Sen. Joe Manchin, D-W.Va., a key holdout on fellow Democrats’ aim to change the 60-vote legislative filibuster, is talking about small changes to Senate rules with Republicans, The Hill reported Wednesday.
Manchin’s discussions with GOP colleagues come as Democrats try to win him over on their push to "restore the Senate" — including reforming the filibuster, the news outlet noted.
Members of GOP leadership said Manchin had reached out to them to float potential ideas with an eye toward making it easier to get votes and bills to the floor, The Hill reported.
"Most of us would argue that the only thing that it takes to get the Senate working better is behavioral change … but he is trying to come up with some fairly, I would say, creative ideas about the rules," Sen. John Thune, R-S.D., the No. 2 Senate Republican, told The Hill.
Thune told the Hill Manchin had spoken with other GOP senators and that there was a "considerable amount of interest in trying to make the Senate functional."
Sen. Roy Blunt, R-Mo., also told The Hill Manchin had talked to him.
"You know I had a lot of discussions with [Senate Majority Leader Charles] Schumer [D-N.Y.] on this topic when he was the ranking member on Rules and I was the chairman, and we could reopen that discussion," Blunt told The Hill.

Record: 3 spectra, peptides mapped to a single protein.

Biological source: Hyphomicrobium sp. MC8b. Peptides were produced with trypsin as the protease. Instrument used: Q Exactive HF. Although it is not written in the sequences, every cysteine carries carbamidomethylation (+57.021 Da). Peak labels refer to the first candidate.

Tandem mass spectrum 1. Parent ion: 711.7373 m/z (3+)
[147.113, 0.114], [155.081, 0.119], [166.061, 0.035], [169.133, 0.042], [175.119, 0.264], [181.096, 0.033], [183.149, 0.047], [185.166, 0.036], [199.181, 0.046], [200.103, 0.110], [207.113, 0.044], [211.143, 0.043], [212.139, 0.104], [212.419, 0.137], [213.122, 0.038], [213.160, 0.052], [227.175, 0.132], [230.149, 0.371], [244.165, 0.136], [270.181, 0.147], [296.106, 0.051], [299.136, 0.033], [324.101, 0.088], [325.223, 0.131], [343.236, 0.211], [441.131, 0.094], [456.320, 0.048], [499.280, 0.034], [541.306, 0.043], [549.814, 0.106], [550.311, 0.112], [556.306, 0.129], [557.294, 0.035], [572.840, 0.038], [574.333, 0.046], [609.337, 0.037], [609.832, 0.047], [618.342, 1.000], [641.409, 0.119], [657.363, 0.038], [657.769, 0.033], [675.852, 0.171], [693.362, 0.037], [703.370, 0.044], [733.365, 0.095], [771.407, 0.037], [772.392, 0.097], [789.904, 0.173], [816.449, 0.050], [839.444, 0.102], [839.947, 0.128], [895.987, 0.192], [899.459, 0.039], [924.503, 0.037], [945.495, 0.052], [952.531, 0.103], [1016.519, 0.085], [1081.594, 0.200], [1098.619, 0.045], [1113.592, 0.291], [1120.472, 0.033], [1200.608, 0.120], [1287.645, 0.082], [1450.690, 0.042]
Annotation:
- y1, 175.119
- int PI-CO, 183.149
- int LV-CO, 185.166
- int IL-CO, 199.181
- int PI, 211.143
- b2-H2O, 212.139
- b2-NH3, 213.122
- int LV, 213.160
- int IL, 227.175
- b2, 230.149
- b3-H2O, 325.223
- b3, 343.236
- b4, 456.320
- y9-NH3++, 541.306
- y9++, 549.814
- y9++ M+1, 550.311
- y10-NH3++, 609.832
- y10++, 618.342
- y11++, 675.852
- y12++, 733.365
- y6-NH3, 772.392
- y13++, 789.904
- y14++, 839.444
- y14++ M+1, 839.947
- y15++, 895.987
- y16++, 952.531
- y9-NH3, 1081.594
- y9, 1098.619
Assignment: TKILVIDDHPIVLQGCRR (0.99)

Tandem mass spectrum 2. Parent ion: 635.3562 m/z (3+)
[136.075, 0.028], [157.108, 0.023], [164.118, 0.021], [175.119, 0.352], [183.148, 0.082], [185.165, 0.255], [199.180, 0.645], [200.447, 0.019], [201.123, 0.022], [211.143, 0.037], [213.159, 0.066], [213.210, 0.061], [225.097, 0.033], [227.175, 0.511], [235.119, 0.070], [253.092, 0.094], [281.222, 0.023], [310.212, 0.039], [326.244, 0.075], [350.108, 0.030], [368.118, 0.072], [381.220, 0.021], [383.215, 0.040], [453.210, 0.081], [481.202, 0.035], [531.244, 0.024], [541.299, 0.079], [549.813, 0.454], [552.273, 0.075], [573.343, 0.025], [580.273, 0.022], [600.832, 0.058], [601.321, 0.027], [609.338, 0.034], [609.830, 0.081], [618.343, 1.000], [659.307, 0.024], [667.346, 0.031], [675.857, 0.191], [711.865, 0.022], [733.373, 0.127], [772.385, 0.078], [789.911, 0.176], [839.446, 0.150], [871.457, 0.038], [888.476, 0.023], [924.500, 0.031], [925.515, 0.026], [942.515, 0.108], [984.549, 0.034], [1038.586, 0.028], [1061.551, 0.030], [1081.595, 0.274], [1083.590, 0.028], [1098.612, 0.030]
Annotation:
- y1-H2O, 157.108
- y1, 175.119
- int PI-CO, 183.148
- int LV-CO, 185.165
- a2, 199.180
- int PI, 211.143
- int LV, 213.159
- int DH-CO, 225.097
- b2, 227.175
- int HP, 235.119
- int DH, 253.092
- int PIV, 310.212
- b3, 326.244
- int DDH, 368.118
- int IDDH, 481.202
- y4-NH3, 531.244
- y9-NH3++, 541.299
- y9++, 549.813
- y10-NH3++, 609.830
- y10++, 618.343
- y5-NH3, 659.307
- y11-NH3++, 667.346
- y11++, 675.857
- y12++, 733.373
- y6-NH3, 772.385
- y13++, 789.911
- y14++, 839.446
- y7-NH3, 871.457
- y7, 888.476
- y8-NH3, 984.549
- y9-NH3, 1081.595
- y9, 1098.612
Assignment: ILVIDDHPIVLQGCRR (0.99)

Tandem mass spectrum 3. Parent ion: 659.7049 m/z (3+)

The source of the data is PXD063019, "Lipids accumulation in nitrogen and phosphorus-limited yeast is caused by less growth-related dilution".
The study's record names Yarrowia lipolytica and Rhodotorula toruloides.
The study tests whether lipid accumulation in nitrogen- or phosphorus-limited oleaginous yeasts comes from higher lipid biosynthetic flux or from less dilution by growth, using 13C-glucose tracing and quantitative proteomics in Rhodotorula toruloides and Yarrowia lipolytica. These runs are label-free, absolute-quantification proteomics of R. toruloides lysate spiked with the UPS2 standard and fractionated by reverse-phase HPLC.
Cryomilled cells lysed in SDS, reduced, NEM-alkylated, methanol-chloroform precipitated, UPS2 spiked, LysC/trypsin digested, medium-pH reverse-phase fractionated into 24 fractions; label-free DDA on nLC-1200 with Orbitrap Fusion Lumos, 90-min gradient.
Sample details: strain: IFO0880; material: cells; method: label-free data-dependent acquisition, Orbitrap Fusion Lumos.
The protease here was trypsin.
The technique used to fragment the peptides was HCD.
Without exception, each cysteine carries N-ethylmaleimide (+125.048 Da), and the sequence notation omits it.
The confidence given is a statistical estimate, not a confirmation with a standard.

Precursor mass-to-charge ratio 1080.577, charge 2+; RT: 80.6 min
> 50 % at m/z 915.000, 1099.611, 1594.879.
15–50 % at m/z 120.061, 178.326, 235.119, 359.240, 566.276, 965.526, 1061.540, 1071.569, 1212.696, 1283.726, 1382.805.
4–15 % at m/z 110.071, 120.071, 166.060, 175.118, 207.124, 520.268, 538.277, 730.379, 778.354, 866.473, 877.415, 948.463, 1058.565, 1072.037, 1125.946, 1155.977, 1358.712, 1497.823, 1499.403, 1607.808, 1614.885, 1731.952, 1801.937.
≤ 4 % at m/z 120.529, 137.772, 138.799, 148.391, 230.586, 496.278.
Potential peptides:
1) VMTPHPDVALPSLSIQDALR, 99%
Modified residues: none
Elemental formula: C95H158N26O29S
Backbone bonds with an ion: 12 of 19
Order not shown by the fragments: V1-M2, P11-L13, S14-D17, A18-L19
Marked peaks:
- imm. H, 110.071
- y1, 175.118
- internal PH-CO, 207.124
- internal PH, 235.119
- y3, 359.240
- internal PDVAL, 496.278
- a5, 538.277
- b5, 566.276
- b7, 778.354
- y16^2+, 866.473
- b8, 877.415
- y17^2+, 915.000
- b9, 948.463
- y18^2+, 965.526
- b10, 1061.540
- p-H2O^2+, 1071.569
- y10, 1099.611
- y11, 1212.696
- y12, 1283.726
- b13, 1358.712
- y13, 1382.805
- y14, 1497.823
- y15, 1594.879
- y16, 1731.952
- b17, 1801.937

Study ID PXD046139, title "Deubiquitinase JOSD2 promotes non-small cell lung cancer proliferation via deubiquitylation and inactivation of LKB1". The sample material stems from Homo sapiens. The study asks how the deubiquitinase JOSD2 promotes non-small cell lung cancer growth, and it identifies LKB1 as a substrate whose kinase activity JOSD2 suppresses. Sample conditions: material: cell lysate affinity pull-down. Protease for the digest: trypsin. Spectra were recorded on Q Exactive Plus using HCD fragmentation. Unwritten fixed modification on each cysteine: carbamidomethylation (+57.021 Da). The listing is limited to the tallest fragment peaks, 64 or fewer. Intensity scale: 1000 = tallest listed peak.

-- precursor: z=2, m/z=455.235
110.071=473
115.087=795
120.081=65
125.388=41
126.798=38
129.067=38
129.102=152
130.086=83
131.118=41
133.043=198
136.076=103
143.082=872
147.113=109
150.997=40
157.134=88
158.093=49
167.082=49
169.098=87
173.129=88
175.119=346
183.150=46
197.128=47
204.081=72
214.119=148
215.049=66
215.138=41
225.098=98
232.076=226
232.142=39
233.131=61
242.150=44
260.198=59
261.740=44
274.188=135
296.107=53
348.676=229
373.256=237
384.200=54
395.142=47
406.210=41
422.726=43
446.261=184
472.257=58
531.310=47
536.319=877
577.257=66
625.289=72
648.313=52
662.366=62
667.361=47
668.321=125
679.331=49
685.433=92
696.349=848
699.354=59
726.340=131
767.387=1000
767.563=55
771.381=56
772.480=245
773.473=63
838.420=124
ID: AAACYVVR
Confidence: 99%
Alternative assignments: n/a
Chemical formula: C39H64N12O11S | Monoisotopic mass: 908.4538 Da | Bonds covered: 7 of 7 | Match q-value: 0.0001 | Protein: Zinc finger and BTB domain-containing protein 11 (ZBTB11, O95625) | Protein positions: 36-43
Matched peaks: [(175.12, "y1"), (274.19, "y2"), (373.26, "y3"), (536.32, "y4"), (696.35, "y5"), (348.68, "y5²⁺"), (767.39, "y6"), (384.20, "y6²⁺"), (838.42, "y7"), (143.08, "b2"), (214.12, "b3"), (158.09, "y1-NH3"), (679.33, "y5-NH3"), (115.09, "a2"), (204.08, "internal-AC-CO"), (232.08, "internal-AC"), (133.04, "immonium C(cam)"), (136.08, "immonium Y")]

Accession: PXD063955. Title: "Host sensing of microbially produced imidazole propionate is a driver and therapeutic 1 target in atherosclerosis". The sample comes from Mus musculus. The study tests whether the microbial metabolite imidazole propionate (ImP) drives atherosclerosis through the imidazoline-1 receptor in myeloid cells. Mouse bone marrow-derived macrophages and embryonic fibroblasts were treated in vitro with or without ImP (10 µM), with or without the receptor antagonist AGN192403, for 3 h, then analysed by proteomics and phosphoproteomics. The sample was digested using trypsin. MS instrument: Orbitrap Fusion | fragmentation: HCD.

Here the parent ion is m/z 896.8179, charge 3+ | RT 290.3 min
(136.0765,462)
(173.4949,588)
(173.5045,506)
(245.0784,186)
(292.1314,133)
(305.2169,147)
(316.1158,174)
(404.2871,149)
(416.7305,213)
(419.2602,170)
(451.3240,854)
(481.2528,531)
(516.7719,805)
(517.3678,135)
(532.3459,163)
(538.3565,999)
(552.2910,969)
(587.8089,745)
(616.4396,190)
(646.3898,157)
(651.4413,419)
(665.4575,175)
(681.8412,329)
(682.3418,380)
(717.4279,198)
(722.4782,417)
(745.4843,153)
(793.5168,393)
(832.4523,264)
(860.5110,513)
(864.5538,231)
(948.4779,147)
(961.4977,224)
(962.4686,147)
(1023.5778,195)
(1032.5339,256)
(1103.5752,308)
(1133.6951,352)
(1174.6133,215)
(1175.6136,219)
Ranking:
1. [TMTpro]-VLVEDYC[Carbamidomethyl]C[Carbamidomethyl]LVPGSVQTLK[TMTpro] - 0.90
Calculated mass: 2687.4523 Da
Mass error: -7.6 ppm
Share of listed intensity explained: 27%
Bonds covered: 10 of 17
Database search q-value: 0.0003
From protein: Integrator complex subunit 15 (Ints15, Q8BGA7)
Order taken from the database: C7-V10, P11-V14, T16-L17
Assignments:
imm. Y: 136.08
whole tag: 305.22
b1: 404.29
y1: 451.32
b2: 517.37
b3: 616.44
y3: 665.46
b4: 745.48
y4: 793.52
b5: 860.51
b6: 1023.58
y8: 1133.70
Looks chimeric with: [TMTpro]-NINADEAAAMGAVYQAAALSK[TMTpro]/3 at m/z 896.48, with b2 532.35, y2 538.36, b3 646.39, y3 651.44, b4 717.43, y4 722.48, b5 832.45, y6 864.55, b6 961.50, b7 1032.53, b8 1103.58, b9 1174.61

Manchin says he hasn’t changed his opposition to nixing the 60-vote threshold altogether or making a carve out. But he indicated talks are going on about smaller changes like making it easier to get amendment votes or bills to the floor, The Hill reported.
"I’ve been talking to Republicans and Democrats: How do we make the place work, so we can treat each other like human beings and try to get something accomplished and do the job we are supposed to do?" Manchin told The Hill, adding they were discussing "any rules that would basically help this place work."
Under the Senate’s rules, every member must agree to a floor vote; a single senator can slow down a court or administration nominee, block an amendment vote, or force a measure to meet the 60-vote threshold, The Hill noted.
"There’s been casual discussions for some time," Sen. Mike Rounds, R-S.D., told The Hill. "There aren’t that many things that they expect us to get done every single year, but we should be in a position to get those things done in a timely fashion."
"I think there’s a lot of us that feel that way," he added.
Because Republicans are unlikely to support filibuster reform, Democrats would need to invoke the "nuclear option," an effort by the Senate to end a filibuster by a simple majority, even though rules specify it requires the consent of at least 60 senators.
"Everyone should be looking at how we make the place work better," Manchin told The Hill. "We’ve had good conversations. We’ll see if something comes out of it. It should be done bipartisan."
Asked if he would support using the nuclear option, Manchin added: "I just said it should be bipartisan — why would you go nuclear option? … I’ve never voted for that. I’ve never voted for that, OK?"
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